Phosphatidylethanol in Human Organs and Blood: A Study on Autopsy Material and Influences by Storage Conditions


  • Financial support for this work was obtained from the Swedish Medical Research Council (05249), the Swedish Alcohol Research Fund, the Royal Physiographic Society in Lund, and the Medical Faculty of Lund University.

Reprint requests: Steina Aradottir, Department of Medical Neurochemistry, Institute of Laboratory Medicine, Lund University Hospital, S-221 85 Lund, Sweden; Fax: +46-46-149870; e-mail:


Objective: Phosphatidylethanol (PEth) is an abnormal phospholipid that is formed and accumulated in mammalian cells that have been exposed to ethanol. PEth has been proposed as a marker of ethanol abuse. This study was conducted to investigate the concentration of PEth in blood and organs obtained during the autopsy of alcoholics. In addition, we performed experiments on rat tissues and human blood to evaluate the effect of various storage conditions on PEth concentrations.

Methods: Human tissues and blood from alcoholics and controls were obtained at autopsy and frozen at −20°C until extraction. Blood from healthy donors was incubated with ethanol for 24 hr and thereafter either extracted directly or stored at room temperature, stored at 4°C, frozen at −20°C, or frozen in liquid nitrogen and stored at −80°C before extraction. Rats were given intraperitoneal injections of ethanol and then killed, either while still intoxicated or when sober. Rat organs were homogenized and extracted directly, after a period of storage, and/or after freezing at −20°C. PEth concentration was analyzed using HPLC and verified by mass spectrometry.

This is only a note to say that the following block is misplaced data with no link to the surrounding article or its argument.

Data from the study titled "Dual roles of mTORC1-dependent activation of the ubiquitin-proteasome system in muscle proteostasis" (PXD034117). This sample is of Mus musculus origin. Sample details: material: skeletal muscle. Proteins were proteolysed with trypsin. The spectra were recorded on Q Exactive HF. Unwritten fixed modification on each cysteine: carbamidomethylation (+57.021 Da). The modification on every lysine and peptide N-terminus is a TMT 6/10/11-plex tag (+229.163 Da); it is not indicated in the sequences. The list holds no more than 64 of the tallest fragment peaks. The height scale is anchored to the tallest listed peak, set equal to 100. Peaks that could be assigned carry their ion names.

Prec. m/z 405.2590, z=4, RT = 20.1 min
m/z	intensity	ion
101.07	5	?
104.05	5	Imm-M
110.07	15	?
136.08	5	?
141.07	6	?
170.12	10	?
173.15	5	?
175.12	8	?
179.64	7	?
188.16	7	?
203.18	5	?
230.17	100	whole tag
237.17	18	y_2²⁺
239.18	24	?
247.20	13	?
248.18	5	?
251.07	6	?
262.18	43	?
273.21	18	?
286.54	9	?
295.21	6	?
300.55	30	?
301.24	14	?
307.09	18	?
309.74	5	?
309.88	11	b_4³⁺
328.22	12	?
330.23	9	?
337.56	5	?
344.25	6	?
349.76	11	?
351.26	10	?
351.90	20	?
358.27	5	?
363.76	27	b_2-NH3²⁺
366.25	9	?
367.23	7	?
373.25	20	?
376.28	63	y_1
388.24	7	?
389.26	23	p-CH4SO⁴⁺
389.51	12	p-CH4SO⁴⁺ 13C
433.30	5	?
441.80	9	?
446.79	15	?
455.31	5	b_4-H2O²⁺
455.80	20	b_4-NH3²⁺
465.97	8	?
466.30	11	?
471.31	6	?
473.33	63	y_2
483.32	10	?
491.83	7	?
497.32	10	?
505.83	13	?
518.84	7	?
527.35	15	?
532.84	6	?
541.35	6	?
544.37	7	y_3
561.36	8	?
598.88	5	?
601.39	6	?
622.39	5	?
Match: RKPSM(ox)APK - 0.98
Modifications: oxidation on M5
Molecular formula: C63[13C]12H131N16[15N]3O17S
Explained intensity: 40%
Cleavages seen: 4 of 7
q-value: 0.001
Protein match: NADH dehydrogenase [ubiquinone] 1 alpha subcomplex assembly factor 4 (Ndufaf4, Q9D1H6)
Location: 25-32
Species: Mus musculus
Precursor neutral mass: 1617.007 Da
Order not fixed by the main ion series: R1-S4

Results: In all rat organs studied, PEth was formed during freezing at −20°C with ethanol present. PEth concentrations of 9 to 205 μmol/liter were observed in the blood obtained at autopsy. The highest value was found in the case with the highest blood alcohol concentration (114 mmol/liter) at the time of death. In the experiments on human blood stored with ethanol present, PEth concentrations were not affected after 72 hr at 4°C or after freezing in liquid nitrogen and storage at −80°C for up to 144 hr but were slightly elevated after 24 hr at room temperature and at −20°C. PEth was found in all organs obtained from the cadavers of alcoholics. Storage of organs at 4°C for 24 hr with ethanol present had no effect on the PEth concentration. The PEth concentration was unaffected when no ethanol was present at the time of freezing.

Conclusions: The rat experiments indicated that the very high PEth concentrations found in the organs of the alcoholics were probably largely formed while the organs were frozen at −20°C. Our data suggest that tissue material from bodies that were exposed to ethanol must be stored properly to obtain reliable results from subsequent analysis for PEth. Tissue should not be frozen at −20°C but instead stored refrigerated until extraction, preferably within hours of autopsy, or frozen in liquid nitrogen and stored at −80°C. Blood samples that contain ethanol can be stored refrigerated for up to 72 hr or frozen in liquid nitrogen and stored at −80°C without affecting PEth levels.